Campus and community events 

As the 2019 Schwartz Center Artist-in-Residence, Hück will have the opportunity to share his work and passion with Emory students through visits to art classes and a week-long collaborative printmaking activity that will allow students to work together in a super-sized Student Studio experience.

Public events will also offer the larger Emory and Atlanta communities a chance to engage with the artist. 

Highlights of Hück’s residency at Emory include:

• Meet the Artist, Saturday, Feb. 16, 7-9 p.m., Carlos Museum, Ackerman Hall: See the show, meet the artist, and enjoy barbeque and beer. Fee: $10 for members; $15 for nonmembers; $20 at the door. Click here to register.

• Prints and Pints, Sunday, Feb. 17, 2 p.m., and Friday, Feb. 22, 7:30 p.m., Atlanta Printmakers Studio: Have a beer and pull some prints with artist Tom Hück at the Atlanta Printmakers Studio. Working from one of Hück's blocks, participants will be able to pull their own print and talk with the artist. Space is limited, and registration is required by calling 404-727-6118. Fee: $25 for the general public; $20 for Carlos Museum and APS members; $10 for students. The Atlanta Printmakers Studio is located at 675 Metropolitan Pkwy SW, Atlanta, GA 30310. Transportation will be provided for Emory students.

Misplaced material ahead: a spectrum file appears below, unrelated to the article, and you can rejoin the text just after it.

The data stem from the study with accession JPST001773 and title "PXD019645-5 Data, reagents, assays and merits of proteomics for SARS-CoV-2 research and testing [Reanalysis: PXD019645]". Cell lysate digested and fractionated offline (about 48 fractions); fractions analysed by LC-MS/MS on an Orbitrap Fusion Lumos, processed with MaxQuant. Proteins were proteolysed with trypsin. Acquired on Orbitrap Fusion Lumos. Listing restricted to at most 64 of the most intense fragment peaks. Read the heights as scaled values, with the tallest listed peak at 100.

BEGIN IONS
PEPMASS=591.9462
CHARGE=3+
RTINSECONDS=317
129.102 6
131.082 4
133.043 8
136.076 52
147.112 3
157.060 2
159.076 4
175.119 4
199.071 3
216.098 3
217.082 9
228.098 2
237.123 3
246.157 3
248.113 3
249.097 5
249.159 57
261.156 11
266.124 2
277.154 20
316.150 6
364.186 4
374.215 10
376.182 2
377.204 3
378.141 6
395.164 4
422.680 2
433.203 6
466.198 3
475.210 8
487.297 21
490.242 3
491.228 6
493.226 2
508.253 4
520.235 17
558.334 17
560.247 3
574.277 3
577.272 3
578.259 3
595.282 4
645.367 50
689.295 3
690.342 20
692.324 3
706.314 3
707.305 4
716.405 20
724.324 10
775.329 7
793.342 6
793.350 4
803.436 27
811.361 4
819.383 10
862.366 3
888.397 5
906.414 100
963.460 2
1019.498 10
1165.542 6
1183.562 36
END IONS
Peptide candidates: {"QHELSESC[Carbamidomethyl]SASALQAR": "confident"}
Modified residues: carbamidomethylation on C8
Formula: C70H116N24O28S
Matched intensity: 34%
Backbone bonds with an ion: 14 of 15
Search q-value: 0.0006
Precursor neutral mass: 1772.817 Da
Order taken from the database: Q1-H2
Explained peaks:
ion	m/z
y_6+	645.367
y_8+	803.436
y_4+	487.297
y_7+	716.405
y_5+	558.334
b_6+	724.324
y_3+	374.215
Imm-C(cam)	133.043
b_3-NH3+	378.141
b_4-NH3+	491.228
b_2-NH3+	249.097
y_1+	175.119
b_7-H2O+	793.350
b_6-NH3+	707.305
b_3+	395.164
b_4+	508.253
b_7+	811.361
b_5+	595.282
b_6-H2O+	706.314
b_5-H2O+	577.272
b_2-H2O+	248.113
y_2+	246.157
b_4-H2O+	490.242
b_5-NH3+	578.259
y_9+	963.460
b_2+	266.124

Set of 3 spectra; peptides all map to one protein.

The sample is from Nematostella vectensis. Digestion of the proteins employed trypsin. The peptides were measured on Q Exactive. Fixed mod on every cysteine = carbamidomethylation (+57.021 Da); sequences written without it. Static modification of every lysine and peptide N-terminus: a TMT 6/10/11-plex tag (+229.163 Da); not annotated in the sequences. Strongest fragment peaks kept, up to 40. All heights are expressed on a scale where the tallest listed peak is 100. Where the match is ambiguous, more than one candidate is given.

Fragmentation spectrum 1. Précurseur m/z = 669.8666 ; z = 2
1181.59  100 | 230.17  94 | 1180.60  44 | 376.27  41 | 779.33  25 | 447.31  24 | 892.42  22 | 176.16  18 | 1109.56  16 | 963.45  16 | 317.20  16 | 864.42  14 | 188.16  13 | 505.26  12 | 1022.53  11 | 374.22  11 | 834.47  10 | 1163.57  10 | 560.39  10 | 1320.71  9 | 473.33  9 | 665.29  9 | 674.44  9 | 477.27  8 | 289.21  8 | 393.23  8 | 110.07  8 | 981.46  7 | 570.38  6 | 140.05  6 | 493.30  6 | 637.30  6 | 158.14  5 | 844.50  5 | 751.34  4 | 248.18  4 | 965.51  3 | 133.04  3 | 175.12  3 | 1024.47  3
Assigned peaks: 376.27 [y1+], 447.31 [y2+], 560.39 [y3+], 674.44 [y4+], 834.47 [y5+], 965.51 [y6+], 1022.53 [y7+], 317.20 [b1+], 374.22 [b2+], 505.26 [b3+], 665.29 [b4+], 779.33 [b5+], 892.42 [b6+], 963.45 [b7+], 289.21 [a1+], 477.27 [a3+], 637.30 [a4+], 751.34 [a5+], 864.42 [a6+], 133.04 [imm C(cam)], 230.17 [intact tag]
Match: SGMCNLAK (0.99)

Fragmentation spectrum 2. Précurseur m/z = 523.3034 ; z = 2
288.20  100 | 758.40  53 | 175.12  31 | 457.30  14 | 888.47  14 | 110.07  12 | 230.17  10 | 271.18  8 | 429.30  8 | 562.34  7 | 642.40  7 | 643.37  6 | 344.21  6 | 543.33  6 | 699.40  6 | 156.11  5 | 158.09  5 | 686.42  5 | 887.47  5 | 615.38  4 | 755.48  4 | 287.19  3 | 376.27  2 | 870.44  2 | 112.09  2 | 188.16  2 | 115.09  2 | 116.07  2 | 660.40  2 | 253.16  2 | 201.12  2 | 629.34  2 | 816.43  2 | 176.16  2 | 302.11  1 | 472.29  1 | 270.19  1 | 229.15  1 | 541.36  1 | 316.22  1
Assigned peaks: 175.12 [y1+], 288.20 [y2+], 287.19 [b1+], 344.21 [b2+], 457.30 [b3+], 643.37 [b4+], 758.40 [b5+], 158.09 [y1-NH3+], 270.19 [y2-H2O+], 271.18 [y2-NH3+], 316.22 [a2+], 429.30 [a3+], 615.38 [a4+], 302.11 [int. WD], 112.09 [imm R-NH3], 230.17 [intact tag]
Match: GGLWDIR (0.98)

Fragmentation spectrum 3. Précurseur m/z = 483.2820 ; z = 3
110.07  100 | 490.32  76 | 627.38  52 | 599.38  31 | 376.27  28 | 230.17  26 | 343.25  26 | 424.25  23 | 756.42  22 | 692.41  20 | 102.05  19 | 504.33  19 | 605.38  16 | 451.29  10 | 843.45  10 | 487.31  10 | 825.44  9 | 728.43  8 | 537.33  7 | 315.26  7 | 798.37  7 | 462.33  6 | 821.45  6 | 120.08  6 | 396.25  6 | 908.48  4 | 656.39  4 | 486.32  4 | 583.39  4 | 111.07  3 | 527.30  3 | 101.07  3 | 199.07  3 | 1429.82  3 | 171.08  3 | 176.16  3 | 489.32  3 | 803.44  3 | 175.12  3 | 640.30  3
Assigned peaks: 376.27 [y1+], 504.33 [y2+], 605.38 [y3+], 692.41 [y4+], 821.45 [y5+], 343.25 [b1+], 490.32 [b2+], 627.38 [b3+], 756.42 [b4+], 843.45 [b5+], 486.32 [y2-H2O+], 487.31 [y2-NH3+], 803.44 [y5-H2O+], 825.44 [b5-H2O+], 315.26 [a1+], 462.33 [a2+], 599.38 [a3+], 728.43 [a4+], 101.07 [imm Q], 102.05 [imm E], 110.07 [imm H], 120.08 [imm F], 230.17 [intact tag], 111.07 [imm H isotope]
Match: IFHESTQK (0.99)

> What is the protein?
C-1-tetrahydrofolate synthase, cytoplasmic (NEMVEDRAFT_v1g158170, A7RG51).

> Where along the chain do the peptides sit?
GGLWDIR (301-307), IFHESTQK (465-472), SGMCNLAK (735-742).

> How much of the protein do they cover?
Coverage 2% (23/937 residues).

• Collaborative Printmaking for Emory Students, Monday-Friday, Feb. 18-22, 1-4 p.m., Carlos Museum, Tate Room: Emory students are invited to participate in a collaborative printmaking project — carving a wooden block from one of Hück's drawings transferred onto a 40 x 30" piece of MDF over the course of the week and hand-printing the image on Friday afternoon. 

• Print Matters, Tuesday, Feb. 19, 7:30 p.m., Carlos Museum, Ackerman Hall: Enjoy a whiskey, a snack, and conversation with Hück and Curator of Works on Paper Andi McKenzie, then join them for a close look at and discussion of prints by German printmaker Albrecht Dürer and Hück's own work. Space is limited, and registration is required by calling 404-727-6118. Fee: $25 for Carlos Museum members; $35 for nonmembers.

• Workshop for Teachers, Thursday, Feb. 21, 5-7:30 p.m., Carols Museum, Tate Room: Teachers will spend an evening with Hück, explore the history of printmaking and learn studio techniques to use in the classroom. Space is limited, and registration is required by calling 404-727-2363. Fee: $10 for Carlos Museum members; $15 for nonmembers.

• Creativity Conversation, Saturday, Feb. 23, 4 p.m., Carlos Museum, Ackerman Hall: Hück and McKenzie discuss Hück's artistic influences and hicreative enterprise, Evil Prints, where he creates his own work and trains the next generation of remarkable printmakers.

• Affordable Print Sale, Saturday, Feb. 23, 5 p.m., Carlos Museum, Ackerman Hall and Foyer: At Evil Prints, Hück's press in St. Louis, a new generation of "evil heads" work to become master printmakers. Eight members and alumni of Evil Prints will join Hück at Emory for an Evil Prints affordable print sale. Don't miss this opportunity to take home hand-printed art from the "evil heads."